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I'm running a number of virtual servers using vagrant on my computer. This is working well.

I have installed Postfix to send SMTP inside these virtual servers.

But what I want to do is have Postfix send the SMTP to my "real" computer (that the virtual servers are running on), so it can capture the SMTP and display the email for debugging. I currently use smtp4dev to do this, where it can listen to a specific IP and port.

I've tried changing all sorts of things in /etc/postfix/main.cf, including changing various relayhost, mydetination and mynetworks to see if I can 'trick' the virtual smtp server to send it to my "real" computer - but no luck.

Is anyone able to help me achieve this?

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  • Please provide more information about what you've tried and how it failed. All you should need to do is configure Postfix in your guest OSes to use your host OS as a relay host. – sciurus Jan 5 '14 at 17:40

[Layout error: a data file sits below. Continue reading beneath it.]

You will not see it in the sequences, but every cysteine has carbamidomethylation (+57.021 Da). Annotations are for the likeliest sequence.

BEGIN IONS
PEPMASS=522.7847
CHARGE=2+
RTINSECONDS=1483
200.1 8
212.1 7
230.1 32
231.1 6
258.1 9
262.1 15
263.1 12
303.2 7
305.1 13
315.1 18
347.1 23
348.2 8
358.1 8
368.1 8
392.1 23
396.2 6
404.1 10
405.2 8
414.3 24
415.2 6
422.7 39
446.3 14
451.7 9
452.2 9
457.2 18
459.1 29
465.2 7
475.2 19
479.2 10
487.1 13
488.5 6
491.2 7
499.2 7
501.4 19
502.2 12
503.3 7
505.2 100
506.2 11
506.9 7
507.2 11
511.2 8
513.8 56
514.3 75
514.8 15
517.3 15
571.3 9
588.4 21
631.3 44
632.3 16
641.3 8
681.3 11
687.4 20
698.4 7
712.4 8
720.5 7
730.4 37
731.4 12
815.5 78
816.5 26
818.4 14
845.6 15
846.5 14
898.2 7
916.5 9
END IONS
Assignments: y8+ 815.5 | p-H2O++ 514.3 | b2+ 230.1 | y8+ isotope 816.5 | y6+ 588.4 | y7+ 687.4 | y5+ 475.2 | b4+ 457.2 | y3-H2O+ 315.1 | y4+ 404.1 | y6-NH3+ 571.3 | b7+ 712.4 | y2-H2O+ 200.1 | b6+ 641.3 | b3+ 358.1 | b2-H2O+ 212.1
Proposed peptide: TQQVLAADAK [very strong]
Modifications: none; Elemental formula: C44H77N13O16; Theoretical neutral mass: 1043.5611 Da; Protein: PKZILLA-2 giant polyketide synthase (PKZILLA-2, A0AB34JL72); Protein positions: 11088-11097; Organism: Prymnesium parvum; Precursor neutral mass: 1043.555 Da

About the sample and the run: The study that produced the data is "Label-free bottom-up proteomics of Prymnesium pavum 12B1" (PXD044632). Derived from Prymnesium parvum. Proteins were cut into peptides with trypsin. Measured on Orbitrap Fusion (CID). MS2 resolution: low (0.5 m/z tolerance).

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Ok - I worked out a solution to this - so I'm posting here in case other people want the solution. It turns out you dont need Postfix at all.

I use SMTP4DEV, but there are many other similar programs that will 'capture' all SMTP emails for instant viewing and easy debugging.

  1. Install your SMTP capture program on your real computer. Have it listen to your real computers own actual IP, on Port 25. In my case my IP was 192.168.1.5

  2. Fire up vagrant

  3. Test you can ping your "real" computer from within Vagrant - ping 192.168.1.5

  4. Setup your Dev emails from within your application to something like this

.

  // This is for Laravel PHP - but you can adapt to suit your own needs
  'driver' => 'smtp',
  'host' => '192.168.1.5',   // change to your real computer ip address
  'port' => 25,
  'encryption' => null,

Now when your Vagrant Development box sends an email - it will only go to your 'real' computer and be collected in your SMTP program for instant viewing! And it will never go 'outside' to the real world.

Bonus tip: using this setup means you do not need any MTA/SMTP server setup in your vagrant box - your "real" computer acts as the mail server - so less configuration issues!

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